Is the Joint Air Force/Navy Alternate Engine Program Workable? GAO Thinks Not as Presently Structured
PSAD-80-40: Published: May 9, 1980. Publicly Released: May 9, 1980.
- Full Report:
The primary objective of the Department of Defense's (DOD) F101 Derivative Fighter Engine (F101DFE) Program is to modify the F101 engine, designed for the B-1 bomber, for use as an alternative for engines in the Navy's F-14 and the Air Force's F-16 front line fighter aircraft should programs to correct problems with those engines fail. GAO questioned whether the Program is a workable alternative to the component improvement programs for the two engines. It believes that there is no assurance that (1) the F101DFE Program can provide a production engine with enhanced operability, reliability, and durability characteristics; (2) the production F101DFE will be available when and if needed; and (3) the F101DFE is an affordable and cost-effective substitute for these engines if the TF30 and F100 engine improvements fail. DOD and the services state that they fully expect the components improvement programs to demonstrate that the TF30 and F100 engine problems can be corrected by 1981, at which time the F101DFE Program would be terminated.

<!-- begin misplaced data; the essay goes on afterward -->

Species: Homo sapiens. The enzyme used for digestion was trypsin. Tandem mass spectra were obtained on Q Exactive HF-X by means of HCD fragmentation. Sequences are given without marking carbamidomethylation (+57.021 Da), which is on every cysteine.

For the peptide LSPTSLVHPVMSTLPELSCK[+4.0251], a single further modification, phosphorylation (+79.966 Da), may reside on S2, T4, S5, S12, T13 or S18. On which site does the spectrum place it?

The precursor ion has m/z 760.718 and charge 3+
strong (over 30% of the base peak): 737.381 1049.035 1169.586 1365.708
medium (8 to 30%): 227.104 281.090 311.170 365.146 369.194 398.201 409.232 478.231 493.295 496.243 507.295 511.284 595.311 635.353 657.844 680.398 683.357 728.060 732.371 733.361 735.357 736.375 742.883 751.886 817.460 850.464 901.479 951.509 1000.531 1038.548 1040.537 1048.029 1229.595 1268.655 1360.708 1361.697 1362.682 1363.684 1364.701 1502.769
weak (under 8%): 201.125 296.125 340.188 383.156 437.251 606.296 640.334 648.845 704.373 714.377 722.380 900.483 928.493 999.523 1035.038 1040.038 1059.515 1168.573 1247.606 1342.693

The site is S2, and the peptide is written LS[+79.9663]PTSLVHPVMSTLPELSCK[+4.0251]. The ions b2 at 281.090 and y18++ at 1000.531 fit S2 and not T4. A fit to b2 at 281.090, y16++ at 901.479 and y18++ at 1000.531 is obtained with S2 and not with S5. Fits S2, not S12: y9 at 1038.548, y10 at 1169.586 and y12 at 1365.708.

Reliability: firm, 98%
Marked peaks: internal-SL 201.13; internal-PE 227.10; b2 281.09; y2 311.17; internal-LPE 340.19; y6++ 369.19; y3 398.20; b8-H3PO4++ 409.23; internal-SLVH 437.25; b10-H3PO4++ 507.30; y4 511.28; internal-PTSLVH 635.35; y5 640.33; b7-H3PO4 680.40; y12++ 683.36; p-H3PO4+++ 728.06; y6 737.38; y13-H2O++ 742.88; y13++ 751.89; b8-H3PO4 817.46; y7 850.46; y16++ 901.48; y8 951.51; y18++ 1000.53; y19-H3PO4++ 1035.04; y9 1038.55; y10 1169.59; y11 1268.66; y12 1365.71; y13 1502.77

GAO believes that the F101DFE Program is at least as uncertain of producing a production engine with enhanced operability and supportability characteristics as are the TF30 and F100 improvement programs because of the differences in the three engines' stages of development. The F101DFE Program will not have a production engine available in 1981-82 when the services determine whether their improvement programs have been successful. Neither the services nor DOD have determined what constitutes sufficient failure of the improvement programs or at what point the F101DFE would be affordable and cost effective. Risks and costs of concurrent development and production and the question of the engines availability raise serious questions concerning the worth and affordability of the alternative engines to the Navy and the Air Force.